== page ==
The youngest boy, Chung-Man, escapes with some of his siblings, and together they travel deep into the countryside to avoid the Japanese invaders. Thrown into a new world, Chung-Man must survive the horrors of war that await him. Based loosely on the diaries and stories of the author’s father, this mesmerizing story captures a child’s view of war with unsettling and unerring grace.
Rachel Manley, The Black Peacock
Friends since attending university in Jamaica, Lethe and Daniel have long realized they would never be good for each other. But Lethe is Daniel’s muse, and theirs is a connection that proves unbreakable as they spend the next thirty years criss-crossing the Caribbean and travelling the world in search of work, love, and home. Now, Daniel has become an internationally renowned poet, and Lethe aspires to be a writer in her own right. His invitation to join him at an isolated retreat, Peacock Island, gives them both a chance to reflect on the life they’ve shared.
The debut novel by Governor General’s Literary Award−winning author Rachel Manley, The Black Peacock is the story of two unforgettable characters, adrift on the ever-changing tides of the Caribbean, who are united by something less than passion but more than love.
Alison Watt, Dazzle Patterns
Beginning the day of the devastating Halifax Explosion of 1917, Dazzle Patterns is a remarkable story about resilience, the power of art, and the casualties of war.
Clare Holmes, a flaw-checker at the local glassworks, is saving up for passage to England, to work for the Red Cross and be near her fiancé, Leo, who is fighting in France. But one normal Thursday morning, a deadly explosion in the Halifax harbour shatters the city—and Clare is caught up in the blast.
As Clare struggles to recover from her injuries, she stumbles upon the School of Art, where she finds solace in drawing and a mentor who encourages her burgeoning artistic ambitions. But how can one be an artist when the world has gone mad? Meanwhile the city, weary from the seemingly endless war and torn apart by the explosion, is wracked with fear and mistrust of foreigners. Clare’s new friend Fred, a glassmaker from Germany, is pulled into a web of suspicion, causing Clare to question everything she thought she knew.
2018 JUDGING PANEL
Donna Bailey Nurse is a Canadian literary critic. Her articles and reviews on writing and race have been instrumental in defining a tradition of Black Canadian literature. She is the author of two volumes of What’s a Black Critic To Do? (Insomniac Press: 2003, 2011) and the editor of Revival, a seminal anthology of Black Canadian fiction, poetry, and memoir (McClelland & Stewart, 2006). Donna is a contributor to Maclean’s, the Literary Review of Canada, The Walrus, and the Boston Globe. She appears regularly as a columnist for The Next Chapter on CBC Radio. Her essay collection Black Girls: Women of African Descent Write Their World will be released by Palimpsest later this year. She has recently moved back to her hometown of Pickering, Ontario.
Dr. Irene Gammel holds the Canada Research Chair in Modern Literature and Culture and at Ryerson University, Toronto, where she is a professor of English. She is also the director of the Modern Literature and Culture Research Centre, dedicated to the study and preservation of early twentieth-century modern texts and artifacts. She is the author and editor of ten books, including the internationally acclaimed Baroness Elsa: Gender, Dada, and Everyday Modernity: A Cultural Biography (2002). Well known for her scholarship on gender and modernism, Dr. Gammel has helped uncover the earliest roots of modern and feminist performance art, contributed to the consolidation of L. M. Montgomery Studies as an academic field, and claimed women’s confessional discourses as a sub-discipline of autobiographical studies.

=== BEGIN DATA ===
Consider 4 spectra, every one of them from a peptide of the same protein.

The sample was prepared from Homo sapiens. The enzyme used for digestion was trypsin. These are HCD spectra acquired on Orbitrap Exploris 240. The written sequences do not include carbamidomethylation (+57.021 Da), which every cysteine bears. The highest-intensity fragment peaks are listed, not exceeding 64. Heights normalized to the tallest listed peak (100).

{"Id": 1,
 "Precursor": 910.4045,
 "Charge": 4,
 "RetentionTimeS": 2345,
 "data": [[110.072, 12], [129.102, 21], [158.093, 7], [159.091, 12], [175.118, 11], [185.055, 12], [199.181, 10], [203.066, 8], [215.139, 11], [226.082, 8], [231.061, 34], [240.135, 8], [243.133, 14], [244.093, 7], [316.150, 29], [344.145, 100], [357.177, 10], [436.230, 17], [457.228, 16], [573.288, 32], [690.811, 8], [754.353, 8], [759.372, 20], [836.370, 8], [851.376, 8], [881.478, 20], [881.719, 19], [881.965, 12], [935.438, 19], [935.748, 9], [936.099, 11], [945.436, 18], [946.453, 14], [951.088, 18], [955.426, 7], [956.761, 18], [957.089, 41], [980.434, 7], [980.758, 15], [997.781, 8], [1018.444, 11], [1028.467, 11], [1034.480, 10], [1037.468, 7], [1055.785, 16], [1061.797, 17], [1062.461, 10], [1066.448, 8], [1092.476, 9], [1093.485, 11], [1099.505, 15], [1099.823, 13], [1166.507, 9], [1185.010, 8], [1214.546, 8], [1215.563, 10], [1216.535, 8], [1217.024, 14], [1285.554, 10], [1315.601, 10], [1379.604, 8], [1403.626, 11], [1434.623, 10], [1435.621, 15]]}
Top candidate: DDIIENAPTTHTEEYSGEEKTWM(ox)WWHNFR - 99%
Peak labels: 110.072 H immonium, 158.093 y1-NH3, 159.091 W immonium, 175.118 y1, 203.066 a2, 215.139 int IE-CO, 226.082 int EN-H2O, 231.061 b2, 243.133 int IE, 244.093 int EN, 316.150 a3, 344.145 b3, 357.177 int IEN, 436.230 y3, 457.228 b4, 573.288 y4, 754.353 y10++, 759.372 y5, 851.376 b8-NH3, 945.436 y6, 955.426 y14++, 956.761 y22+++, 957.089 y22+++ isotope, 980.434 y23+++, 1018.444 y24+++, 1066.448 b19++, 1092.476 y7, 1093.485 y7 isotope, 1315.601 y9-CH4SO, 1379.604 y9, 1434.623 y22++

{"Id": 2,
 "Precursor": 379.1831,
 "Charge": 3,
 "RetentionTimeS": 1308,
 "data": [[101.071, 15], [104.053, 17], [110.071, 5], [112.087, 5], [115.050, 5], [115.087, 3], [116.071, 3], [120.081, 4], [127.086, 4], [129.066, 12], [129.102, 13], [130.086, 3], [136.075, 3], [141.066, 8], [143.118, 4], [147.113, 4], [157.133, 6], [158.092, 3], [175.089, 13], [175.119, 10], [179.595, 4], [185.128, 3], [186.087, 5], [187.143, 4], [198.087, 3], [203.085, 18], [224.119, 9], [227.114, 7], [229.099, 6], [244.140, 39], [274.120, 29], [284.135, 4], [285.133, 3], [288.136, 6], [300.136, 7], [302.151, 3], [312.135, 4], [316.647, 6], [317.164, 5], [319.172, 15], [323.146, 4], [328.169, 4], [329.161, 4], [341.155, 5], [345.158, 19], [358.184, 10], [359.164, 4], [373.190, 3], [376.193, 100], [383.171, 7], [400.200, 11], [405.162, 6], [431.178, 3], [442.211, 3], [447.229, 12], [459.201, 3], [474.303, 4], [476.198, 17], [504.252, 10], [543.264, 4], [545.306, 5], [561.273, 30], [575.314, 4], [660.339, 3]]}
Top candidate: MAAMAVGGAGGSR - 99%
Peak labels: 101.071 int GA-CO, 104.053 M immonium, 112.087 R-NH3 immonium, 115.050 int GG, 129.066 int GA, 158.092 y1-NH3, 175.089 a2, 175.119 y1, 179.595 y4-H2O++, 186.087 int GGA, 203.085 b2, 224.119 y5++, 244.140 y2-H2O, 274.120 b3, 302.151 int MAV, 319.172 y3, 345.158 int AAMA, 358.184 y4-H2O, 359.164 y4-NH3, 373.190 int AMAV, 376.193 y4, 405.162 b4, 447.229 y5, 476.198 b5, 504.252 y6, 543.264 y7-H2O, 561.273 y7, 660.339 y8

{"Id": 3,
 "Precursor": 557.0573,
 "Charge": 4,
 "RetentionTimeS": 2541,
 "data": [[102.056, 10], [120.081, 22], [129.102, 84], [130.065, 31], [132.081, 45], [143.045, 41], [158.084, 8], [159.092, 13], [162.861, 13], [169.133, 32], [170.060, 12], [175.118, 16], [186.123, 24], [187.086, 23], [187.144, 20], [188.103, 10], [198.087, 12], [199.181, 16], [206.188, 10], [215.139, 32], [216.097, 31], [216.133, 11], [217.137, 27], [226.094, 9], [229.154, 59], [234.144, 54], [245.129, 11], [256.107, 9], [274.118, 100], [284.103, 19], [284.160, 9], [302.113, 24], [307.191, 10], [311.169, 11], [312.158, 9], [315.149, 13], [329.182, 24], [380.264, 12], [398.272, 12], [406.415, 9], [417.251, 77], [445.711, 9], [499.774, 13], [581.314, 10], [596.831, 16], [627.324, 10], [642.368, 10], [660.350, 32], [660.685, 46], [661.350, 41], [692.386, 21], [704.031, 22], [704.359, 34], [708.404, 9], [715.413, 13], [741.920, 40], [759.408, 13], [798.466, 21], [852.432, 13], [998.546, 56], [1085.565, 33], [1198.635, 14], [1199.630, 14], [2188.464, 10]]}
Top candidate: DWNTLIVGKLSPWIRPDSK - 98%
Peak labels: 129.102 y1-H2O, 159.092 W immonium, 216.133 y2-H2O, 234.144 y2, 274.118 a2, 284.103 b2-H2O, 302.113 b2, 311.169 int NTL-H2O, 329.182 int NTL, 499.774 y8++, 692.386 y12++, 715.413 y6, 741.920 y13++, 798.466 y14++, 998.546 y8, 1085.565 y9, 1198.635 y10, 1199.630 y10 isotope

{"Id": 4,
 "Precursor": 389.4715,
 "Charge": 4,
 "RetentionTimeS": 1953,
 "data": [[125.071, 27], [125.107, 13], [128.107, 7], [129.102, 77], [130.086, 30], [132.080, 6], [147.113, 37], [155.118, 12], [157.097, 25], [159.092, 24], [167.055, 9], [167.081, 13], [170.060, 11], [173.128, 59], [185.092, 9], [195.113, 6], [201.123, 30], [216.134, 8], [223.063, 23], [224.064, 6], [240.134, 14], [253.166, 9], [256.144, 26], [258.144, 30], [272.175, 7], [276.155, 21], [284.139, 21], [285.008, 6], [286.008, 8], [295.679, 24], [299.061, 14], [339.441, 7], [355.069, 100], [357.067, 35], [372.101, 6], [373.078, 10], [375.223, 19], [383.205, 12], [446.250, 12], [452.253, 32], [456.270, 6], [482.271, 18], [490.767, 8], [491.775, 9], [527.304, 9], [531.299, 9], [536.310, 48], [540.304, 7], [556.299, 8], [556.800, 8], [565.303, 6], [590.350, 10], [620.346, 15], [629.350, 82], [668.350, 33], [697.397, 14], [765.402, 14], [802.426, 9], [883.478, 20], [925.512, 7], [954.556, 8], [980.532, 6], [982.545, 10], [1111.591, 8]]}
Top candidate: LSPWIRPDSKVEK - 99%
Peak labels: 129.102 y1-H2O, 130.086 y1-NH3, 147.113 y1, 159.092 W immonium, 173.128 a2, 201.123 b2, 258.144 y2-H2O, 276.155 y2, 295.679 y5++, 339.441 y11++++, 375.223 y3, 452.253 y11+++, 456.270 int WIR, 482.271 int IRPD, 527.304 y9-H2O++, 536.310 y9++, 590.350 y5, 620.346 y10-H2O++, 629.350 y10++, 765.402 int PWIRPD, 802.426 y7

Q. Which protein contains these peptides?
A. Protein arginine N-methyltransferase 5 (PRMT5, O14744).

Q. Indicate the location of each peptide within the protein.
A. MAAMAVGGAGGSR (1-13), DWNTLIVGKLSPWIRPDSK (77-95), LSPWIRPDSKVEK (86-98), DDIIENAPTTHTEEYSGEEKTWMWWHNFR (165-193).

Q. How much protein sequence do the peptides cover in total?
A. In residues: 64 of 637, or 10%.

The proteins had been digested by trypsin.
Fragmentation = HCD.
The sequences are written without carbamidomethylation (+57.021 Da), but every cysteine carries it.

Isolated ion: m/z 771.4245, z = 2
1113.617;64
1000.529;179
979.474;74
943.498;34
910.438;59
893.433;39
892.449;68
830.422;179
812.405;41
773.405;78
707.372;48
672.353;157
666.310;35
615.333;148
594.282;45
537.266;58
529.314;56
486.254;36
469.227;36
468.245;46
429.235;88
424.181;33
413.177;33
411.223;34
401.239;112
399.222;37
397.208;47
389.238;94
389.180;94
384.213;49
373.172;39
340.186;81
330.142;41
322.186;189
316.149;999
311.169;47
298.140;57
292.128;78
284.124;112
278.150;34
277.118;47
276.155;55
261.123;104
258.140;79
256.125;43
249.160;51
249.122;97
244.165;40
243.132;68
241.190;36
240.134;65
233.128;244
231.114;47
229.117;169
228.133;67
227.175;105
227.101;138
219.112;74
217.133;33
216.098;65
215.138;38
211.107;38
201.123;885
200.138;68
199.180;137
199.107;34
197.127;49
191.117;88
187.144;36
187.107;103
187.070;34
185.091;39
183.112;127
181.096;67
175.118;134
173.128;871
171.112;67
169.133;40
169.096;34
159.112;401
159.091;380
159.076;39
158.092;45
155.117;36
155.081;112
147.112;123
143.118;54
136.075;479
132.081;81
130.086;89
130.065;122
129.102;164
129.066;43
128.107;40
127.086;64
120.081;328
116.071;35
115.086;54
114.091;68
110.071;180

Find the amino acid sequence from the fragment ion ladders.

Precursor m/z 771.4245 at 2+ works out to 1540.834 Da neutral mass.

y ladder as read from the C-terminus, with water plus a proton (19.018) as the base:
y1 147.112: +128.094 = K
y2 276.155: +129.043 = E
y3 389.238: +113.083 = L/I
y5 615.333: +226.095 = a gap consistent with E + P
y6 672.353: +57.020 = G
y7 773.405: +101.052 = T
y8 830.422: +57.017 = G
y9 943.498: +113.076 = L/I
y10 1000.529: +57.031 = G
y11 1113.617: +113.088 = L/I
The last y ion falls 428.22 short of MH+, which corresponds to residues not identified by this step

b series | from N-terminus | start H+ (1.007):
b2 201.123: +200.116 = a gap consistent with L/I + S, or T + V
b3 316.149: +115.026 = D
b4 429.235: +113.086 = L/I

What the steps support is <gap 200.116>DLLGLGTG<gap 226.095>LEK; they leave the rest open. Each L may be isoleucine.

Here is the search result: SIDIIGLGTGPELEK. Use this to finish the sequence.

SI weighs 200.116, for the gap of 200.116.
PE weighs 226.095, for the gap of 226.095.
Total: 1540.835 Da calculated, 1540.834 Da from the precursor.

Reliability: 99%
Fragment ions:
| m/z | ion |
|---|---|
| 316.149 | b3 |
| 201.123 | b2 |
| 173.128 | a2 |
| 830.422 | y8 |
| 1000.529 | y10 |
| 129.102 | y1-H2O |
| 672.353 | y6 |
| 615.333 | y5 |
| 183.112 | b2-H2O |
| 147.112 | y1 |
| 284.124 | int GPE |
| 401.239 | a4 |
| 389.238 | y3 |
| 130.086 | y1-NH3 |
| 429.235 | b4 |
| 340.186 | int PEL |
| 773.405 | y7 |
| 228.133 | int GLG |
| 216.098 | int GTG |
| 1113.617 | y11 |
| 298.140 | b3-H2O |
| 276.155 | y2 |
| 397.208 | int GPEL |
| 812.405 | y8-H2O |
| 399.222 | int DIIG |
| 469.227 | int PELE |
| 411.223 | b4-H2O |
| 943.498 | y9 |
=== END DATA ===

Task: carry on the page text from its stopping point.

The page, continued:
Dimitri Nasrallah is the author of three novels, most recently The Bleeds (2018). He was born in Lebanon in 1977, during the civil war, and lived in Kuwait, Greece, and Dubai before moving to Canada in 1988. His first novel, Blackbodying (2005), won The Quebec Writers’ Foundation’s First Book Prize and was a finalist for the Grand Prix du livre de Montréal. His second novel, Niko (2011), won the Hugh MacLennan Prize for Fiction, was nominated for CBC’s Canada Reads and the International IMPAC Dublin Literary Award, and went on to become a critical and commercial success in French. A film adaptation is currently in pre-production. He lives in Montreal, where he is fiction editor for the Esplanade Books imprint at Véhicule Press. He is currently translating Éric Plamondon’s 1984 Trilogy from French to English.
Shelagh Rogers is a veteran broadcast-journalist. She is the host and a producer of
The Next Chapter, an award-winning CBC Radio program devoted to writing in Canada. In 2011, she received an Order of Canada for promoting Canadian culture and for advocacy in mental health, adult literacy and reconciliation. That same year, she was named an Honorary Witness for the Truth and Reconciliation Commission of Canada. She is the co-editor of Speaking My Truth: Reflections on Reconciliation and Residential School, Reconciliation and the Way Forward, and Speaking My Truth: The Journey to Reconciliation. She holds honorary doctorates from six universities, and in 2016 was the inaugural recipient of the Margaret Trudeau Award for Mental Health Advocacy. Shelagh and her producer Jacqueline Kirk share the 2015 Ontario Writers’ Conferences Cornerstone Award.
Youth Author Award
Thank you for your submissions to the Youth Author Short Fiction category of the 2018 Amazon Canada First Novel Award.
New this year to the Amazon Canada First Novel Award is the Youth Author short-fiction category. Authors between the ages of 13 and 17 submit a short story under 3,000 words, and our panel of judges will choose the winner.
The prize for the winning short story is $5,000 and a mentorship lunch with The Walrus editors on Wednesday, May 23, 2018.
Full competition rules here
The deadline was Friday, March 30, 2018 at 11:59PM
First Novel Award
THANK YOU FOR YOUR SUBMISSION TO THE ADULT AUTHOR CATEGORY OF THE 2018 AMAZON CANADA FIRST NOVEL AWARD.
The shortlist was announced in April 2018 and the winner was announced on Tuesday, May 22, 2018, at an award ceremony in Toronto.
$40,000 Grand Prize
Full competition rules here